Bladder tumor ILC1s undergo Th17-like differentiation in human bladder cancer – DocWire News

This article was originally published here
Cancer Med. 2021 Sep 8. doi: 10.1002/cam4.4243. Online ahead of print.
ABSTRACT
PURPOSE: Human innate lymphoid cells (hILCs) are lineage-negative immune cells that do not express rearranged adaptive antigen receptors. Natural killer (NK) cells are hILCs that contribute to cancer defense. The role of non-NK hILCs in cancer is unclear. Our study aimed to characterize non-NK hILCs in bladder cancer.
EXPERIMENTAL DESIGN: Mass cytometry was used to characterize intratumoral non-NK hILCs based on 35 parameters, including receptors, cytokines, and transcription factors from 21 muscle-invasive bladder tumors. Model-based clustering was performed on t-distributed stochastic neighbor embedding (t-SNE) coordinates of hILCs, and the association of hILCs with tumor stage was analyzed.
RESULTS: Most frequent among intratumoral non-NK hILCs were hILC1s, which were increased in higher compared with lower stage tumors. Intratumoral hILC1s were marked by Th17-like phenotype with high RORγt, IL-17, and IL-22 compared to Th1 differentiation markers, including Tbet, perforin, and IFN-γ. Compared with intratumoral hILC2s and hILC3s, hILC1s also had lower expression of activation markers (NKp30, NKp46, and CD69) and increased expression of exhaustion molecules (PD-1 and Tim3). Unsupervised clustering identified nine clusters of bladder hILCs, which were not defined by the primary hILC subtypes 1-3. hILC1s featured in all the nine clusters indicating that intratumoral hILC1s displayed the highest phenotypic heterogeneity among all hILCs.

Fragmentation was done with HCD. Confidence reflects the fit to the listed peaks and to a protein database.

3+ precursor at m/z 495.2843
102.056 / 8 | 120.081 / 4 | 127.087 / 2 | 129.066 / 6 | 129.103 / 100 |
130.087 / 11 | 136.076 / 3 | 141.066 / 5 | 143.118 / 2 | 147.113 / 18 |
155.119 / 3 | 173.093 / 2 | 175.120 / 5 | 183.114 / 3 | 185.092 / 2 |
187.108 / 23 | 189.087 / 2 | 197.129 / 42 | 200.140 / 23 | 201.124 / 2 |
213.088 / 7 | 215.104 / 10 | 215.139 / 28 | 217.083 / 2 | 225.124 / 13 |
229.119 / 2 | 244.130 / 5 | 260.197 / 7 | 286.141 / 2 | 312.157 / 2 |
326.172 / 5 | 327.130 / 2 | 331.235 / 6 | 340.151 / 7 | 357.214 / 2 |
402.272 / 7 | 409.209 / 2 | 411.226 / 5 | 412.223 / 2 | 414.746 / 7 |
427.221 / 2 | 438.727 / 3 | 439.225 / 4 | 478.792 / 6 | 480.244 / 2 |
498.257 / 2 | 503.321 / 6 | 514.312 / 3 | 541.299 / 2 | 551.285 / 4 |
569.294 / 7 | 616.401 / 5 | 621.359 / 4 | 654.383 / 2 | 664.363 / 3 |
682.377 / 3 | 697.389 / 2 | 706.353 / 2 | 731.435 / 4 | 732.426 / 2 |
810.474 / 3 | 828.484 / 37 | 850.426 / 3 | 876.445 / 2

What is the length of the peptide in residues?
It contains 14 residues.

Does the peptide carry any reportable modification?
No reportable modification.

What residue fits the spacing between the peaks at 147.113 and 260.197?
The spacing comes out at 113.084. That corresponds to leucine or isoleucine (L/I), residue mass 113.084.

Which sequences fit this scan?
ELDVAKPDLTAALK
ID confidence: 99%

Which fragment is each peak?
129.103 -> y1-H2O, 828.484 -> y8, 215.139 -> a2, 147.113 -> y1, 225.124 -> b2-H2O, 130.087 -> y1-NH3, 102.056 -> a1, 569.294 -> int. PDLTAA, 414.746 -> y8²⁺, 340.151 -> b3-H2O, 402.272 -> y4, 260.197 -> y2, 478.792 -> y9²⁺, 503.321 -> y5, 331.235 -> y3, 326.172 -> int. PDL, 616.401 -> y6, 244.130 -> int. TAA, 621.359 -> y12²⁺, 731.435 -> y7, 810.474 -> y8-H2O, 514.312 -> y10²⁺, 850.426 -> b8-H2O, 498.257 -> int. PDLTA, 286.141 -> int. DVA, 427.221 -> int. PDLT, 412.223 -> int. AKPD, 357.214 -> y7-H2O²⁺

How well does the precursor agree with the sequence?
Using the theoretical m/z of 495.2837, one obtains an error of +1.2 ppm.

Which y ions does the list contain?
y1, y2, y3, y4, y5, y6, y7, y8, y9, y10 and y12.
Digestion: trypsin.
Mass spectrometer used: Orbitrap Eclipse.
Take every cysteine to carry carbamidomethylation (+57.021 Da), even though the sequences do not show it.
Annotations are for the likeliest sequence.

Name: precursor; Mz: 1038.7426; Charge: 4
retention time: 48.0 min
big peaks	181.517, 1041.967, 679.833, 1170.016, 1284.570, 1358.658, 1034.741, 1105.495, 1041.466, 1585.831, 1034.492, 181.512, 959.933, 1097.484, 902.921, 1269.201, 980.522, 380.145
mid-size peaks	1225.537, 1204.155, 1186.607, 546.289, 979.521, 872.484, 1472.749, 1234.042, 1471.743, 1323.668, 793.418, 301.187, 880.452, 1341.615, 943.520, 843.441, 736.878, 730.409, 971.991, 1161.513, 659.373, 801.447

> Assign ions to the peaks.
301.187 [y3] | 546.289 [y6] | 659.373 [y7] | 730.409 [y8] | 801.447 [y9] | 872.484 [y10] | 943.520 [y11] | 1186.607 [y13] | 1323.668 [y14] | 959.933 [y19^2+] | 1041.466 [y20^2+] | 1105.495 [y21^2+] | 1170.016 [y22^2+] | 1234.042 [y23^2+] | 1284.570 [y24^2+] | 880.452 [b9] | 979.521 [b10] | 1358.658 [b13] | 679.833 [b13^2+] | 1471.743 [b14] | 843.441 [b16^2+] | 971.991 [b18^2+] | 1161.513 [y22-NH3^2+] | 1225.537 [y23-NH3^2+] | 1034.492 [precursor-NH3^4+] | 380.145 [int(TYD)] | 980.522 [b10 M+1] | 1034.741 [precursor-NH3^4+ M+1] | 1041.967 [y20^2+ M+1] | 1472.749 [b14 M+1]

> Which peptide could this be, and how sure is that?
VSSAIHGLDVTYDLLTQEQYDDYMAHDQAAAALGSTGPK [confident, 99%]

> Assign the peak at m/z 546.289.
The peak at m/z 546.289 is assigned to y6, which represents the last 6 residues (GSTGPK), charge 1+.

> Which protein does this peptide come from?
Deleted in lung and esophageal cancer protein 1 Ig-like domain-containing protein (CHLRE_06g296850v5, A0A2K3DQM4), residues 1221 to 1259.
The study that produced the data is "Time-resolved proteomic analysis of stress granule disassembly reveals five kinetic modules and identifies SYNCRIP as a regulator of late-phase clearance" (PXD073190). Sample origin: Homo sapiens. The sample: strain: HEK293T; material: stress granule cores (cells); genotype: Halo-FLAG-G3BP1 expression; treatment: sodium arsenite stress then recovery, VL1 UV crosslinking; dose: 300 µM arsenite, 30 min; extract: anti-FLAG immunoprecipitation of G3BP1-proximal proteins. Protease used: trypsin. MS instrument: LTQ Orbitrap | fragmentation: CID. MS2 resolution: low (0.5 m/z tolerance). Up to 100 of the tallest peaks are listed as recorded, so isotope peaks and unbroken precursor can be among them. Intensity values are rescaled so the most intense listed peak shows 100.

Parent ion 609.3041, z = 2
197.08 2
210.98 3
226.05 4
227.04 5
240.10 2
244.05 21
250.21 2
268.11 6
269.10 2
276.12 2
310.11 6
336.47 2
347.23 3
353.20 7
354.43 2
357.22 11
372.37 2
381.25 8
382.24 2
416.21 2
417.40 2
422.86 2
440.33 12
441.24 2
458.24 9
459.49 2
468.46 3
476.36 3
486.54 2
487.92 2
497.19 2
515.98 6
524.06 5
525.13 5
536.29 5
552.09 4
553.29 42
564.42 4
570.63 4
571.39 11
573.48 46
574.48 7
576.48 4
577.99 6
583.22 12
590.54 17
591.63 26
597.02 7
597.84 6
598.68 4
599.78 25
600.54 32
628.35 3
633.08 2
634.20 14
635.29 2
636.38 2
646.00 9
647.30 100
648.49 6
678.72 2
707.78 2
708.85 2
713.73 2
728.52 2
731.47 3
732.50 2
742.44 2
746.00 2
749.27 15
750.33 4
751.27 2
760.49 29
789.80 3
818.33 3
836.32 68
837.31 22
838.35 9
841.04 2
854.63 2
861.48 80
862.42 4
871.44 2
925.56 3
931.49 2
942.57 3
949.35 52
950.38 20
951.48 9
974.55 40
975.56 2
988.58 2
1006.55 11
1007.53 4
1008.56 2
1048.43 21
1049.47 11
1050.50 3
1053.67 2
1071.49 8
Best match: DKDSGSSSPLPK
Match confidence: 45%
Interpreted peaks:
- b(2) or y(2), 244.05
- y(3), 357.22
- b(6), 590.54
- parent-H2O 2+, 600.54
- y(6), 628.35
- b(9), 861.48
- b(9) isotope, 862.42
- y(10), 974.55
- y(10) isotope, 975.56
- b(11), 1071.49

CONCLUSIONS: hILC1s are increased in higher stage tumors among patients with muscle-invasive bladder cancer. These intratumoral hILC1s exhibit an exhausted phenotype and Th17-like differentiation, identifying them as potential targets for immunotherapy.
PMID:34496133 | DOI:10.1002/cam4.4243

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